"My main reason for taking braille was to be able to read a restaurant menu," he says. "However, it turned out to be much more than that. I am quite fortunate and pleased to have taken this braille voyage, because I have found new friends who give me support, encouragement, advice and the feeling that I'm not alone in my darkness. It was the smartest decision of my life, and I will continue to learn and improve my skills for the rest of my days."
Candice is the proud mother of beautiful 9-year-old Kyah Rose. When doctors told her that, at four months, Kyah was blind, Candice had no idea what to do. "I started to search for guidance on raising a blind child," she says. With some help from DBS (Division for Blind Services), Candice "began a journey into a new and unfamiliar way of life."
In 2005, Candice began her first Hadley course, "Reach Out and Teach." "It was the most eye-opening course for me, because it gave me a lot of ideas on how to get started," she says. "It also showed me what I could do to improve Kyah's opportunities to learn and grow at a very young age. I felt relief knowing there was somewhere to turn with my questions and concerns."
Over the years, Candice has found answers to questions by reflecting back on a Hadley lesson. "Hadley's instructors have been helpful in teaching me skills I need to help my daughter by providing information, encouragement and advice. I can tell they have a real love for and commitment to their students."
Keith learned about Hadley at the Spring Vision Conference for Teachers of the Visually Impaired in Harrisburg, Pennsylvania. His work as a teacher of the visually impaired/orientation and mobility specialist has included instruction of a wide range of blind and partially sighted children in the use of compensatory skills, including the use of braille materials, cane travel, keyboard usage, magnification devices, visual efficiency skills, special education software and hardware such as braille embossers and note-taking devices.
"My experience with Hadley has provided me with useful and essential insights about the unique needs of adventitiously blinded students and potential applicants for guide dog schools," he says. "Understanding the 'grief management' part of losing one's sight later in life and the decision-making process related to obtaining a guide dog has added to my experiences as a teacher and as a resource person for parents, teachers and school officials."
"I have always thought that a school is not bricks and mortar, but people and ideas," Robert says. "This belief has been actualized through my experiences at Hadley." Robert learned about Hadley through a good friend and member of the Lion's club. He found Hadley's braille courses to be most helpful because they opened a new avenue of communication.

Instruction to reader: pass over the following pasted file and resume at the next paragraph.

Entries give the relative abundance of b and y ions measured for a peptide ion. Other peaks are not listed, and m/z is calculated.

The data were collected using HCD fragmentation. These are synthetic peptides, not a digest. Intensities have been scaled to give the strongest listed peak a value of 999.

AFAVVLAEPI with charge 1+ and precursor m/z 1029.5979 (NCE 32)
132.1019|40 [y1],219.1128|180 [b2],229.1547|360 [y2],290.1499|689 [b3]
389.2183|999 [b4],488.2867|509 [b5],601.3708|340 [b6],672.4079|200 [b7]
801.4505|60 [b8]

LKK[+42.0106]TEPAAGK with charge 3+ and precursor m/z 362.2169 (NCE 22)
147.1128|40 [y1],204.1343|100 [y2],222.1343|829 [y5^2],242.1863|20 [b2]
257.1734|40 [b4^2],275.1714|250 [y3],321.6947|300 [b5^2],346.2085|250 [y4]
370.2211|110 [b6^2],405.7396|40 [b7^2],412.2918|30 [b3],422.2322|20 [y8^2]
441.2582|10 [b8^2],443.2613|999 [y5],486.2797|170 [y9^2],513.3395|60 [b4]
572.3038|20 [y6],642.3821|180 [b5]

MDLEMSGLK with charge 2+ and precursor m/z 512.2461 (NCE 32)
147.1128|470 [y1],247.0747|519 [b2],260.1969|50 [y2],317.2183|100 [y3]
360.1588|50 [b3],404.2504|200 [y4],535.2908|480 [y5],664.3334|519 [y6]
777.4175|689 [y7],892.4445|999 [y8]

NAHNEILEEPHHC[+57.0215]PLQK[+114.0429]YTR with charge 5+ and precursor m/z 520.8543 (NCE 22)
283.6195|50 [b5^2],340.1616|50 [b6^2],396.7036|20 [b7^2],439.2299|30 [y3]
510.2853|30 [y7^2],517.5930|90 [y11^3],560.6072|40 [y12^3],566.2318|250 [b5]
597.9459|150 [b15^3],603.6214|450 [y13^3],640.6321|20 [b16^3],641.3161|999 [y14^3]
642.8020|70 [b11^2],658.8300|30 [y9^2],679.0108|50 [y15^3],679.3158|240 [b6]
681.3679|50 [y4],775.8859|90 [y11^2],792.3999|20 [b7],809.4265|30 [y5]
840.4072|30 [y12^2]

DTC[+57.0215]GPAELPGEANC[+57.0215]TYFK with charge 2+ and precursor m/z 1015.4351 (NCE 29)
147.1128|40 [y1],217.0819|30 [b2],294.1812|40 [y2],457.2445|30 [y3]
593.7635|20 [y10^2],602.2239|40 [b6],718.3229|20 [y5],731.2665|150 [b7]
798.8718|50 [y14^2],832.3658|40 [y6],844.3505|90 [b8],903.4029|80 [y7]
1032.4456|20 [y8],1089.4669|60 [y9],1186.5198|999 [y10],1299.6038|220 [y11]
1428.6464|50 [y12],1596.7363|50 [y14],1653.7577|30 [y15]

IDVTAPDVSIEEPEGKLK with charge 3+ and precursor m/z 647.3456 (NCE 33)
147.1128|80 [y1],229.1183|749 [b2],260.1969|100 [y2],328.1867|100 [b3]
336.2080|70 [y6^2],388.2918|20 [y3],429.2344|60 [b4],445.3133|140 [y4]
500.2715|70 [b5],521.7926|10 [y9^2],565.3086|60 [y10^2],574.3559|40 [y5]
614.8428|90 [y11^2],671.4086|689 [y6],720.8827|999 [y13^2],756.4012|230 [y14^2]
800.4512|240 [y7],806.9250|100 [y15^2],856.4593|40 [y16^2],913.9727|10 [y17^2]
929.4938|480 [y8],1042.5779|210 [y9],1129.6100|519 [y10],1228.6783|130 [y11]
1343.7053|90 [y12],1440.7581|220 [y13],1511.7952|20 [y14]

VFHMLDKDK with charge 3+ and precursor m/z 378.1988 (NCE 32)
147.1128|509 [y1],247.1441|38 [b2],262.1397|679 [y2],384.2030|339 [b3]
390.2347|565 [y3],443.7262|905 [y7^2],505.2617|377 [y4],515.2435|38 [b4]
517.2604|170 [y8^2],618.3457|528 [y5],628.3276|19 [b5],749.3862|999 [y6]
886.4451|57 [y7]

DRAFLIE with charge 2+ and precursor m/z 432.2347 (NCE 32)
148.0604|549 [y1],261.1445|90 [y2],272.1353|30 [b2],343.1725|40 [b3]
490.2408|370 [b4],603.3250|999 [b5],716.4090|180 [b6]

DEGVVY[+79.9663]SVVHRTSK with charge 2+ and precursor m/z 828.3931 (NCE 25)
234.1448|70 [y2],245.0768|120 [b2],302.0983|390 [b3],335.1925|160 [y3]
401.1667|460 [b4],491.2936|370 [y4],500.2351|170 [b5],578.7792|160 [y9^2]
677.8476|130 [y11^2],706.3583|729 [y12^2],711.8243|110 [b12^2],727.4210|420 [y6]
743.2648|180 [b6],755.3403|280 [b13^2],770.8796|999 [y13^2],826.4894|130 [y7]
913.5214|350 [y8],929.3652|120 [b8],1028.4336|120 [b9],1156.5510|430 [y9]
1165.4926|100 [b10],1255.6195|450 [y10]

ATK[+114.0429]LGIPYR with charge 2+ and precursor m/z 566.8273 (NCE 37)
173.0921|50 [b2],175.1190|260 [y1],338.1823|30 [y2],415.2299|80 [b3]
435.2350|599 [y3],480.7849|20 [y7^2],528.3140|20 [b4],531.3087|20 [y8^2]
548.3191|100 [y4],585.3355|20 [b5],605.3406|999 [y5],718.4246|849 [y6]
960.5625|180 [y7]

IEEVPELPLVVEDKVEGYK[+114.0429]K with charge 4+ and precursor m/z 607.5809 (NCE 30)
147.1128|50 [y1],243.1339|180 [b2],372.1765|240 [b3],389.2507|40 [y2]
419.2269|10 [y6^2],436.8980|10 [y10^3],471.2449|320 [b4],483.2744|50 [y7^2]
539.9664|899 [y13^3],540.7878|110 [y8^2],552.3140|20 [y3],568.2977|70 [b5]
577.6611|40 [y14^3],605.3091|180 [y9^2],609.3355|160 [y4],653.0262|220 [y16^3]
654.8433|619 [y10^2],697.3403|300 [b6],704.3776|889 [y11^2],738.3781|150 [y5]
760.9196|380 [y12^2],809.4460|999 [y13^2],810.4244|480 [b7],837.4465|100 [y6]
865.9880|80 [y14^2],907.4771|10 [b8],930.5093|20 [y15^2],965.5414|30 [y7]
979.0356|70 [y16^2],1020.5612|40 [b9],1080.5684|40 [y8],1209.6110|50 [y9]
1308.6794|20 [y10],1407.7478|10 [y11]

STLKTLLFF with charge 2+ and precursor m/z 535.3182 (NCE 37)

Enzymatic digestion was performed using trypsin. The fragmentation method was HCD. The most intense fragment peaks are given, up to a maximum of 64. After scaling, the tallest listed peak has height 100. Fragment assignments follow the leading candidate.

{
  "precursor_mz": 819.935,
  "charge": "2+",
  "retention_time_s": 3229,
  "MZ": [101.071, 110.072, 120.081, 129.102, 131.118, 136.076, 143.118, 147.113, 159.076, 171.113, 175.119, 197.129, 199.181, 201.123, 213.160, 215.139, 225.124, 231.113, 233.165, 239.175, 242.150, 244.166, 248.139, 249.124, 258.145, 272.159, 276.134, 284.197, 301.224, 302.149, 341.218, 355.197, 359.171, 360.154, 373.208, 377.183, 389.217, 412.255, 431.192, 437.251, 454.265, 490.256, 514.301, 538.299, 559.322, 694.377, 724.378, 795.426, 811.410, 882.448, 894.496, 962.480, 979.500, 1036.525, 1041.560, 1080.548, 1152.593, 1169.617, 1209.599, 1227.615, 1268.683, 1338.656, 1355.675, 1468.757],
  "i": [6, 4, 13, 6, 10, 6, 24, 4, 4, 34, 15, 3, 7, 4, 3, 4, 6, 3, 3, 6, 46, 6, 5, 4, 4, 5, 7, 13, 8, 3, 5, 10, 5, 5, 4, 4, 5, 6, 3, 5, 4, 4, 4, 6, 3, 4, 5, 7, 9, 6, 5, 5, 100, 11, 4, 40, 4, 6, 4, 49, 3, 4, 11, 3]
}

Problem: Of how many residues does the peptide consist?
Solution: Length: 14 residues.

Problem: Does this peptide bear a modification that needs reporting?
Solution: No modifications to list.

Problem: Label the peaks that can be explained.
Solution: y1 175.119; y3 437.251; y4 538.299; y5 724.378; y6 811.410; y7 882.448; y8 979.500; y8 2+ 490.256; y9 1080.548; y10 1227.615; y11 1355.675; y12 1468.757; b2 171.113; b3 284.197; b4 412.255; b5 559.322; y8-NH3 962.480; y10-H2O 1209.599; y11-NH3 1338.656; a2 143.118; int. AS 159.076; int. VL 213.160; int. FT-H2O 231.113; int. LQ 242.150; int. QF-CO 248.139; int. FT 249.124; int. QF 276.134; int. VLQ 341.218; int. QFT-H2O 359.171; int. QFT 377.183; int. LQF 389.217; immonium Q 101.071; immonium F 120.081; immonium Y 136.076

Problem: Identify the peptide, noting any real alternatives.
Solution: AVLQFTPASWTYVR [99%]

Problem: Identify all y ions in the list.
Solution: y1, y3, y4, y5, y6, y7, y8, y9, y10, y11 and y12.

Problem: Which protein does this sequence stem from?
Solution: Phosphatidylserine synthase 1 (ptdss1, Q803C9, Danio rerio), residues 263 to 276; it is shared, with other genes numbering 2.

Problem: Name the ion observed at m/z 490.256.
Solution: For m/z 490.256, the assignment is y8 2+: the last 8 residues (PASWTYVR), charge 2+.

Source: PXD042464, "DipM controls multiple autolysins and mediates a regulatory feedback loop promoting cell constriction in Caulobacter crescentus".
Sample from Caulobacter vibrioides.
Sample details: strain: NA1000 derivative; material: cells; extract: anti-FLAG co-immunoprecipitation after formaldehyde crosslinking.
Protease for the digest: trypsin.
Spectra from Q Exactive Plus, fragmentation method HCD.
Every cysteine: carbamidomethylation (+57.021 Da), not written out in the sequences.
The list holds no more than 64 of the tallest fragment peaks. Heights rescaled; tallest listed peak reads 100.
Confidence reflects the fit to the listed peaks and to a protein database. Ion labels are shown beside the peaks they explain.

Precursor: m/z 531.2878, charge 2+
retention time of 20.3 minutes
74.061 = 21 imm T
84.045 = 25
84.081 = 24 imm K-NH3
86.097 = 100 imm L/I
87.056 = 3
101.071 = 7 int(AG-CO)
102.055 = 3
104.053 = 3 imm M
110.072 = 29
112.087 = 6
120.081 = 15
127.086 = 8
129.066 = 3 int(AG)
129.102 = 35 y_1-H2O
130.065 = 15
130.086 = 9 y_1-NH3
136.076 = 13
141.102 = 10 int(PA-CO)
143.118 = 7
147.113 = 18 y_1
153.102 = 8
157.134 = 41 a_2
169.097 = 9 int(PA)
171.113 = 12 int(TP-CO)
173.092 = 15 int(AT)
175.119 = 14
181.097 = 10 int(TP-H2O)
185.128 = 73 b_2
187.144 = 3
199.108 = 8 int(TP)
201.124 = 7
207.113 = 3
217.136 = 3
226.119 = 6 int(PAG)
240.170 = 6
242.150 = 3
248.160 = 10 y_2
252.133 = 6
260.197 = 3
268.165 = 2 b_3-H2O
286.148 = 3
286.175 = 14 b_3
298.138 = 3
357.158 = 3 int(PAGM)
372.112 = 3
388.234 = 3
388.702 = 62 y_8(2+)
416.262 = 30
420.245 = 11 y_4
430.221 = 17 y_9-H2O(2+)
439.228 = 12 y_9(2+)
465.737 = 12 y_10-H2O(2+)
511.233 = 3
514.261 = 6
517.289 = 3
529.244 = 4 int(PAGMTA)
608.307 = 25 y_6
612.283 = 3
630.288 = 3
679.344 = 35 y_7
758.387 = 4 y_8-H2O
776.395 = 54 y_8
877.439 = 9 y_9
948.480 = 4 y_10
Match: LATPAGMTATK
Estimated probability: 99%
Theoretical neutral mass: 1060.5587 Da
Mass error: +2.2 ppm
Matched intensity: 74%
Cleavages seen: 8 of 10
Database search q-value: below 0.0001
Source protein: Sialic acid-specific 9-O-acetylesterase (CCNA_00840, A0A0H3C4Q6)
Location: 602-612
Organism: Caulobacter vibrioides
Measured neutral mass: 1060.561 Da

He also appreciates his instructors, all of whom went above and beyond: Julie Kay, who added interesting tidbits to extend her lessons, and braille instructor Bob Rathbun, who encouraged him to pursue Hadley's "Orientation and Mobility," course, which, he says, "enhanced my independence in a sight-governed society.
"Throughout my learning, all my instructors have been friendly, helpful and encouraging," he says. "I never felt that there was such a thing as a dumb question.
"This award is the physical acknowledgement of an inner sense of accomplishment," Robert adds. "It is so uplifting to know that others not only see but appreciate my efforts. I want others to know that the loss of one's sight musn't equate the loss of focus needed to achieve a well-rounded and fulfilled life."
Dianne learned about Hadley while consulting with a librarian at the local state school for the blind. Her intent was to locate resources that would be useful as she returned to school. The librarian gave her Hadley's number, and since that time, she says, "I haven't stopped periodically dialing 800-323-4238."
Dianne says Hadley has enriched her life both personally and professionally—as a parent, helping to maintain a home and raise two children, and as a professional, working in the fields of vocational rehabilitation counseling and as a teacher of the visually impaired. "Under the direction of very able instructors, Hadley courses have given me a greater awareness of individual differences and enabled me to work more effectively with coworkers, students and people in general," she says.
The most valuable thing Dianne has learned from her Hadley experience is the satisfaction of being a lifelong learner and the willingness to try different strategies to attain her goals. She says, "I would advise anyone considering a Hadley course to choose one that looks interesting, check out the course content, call Student Services and give it a try!"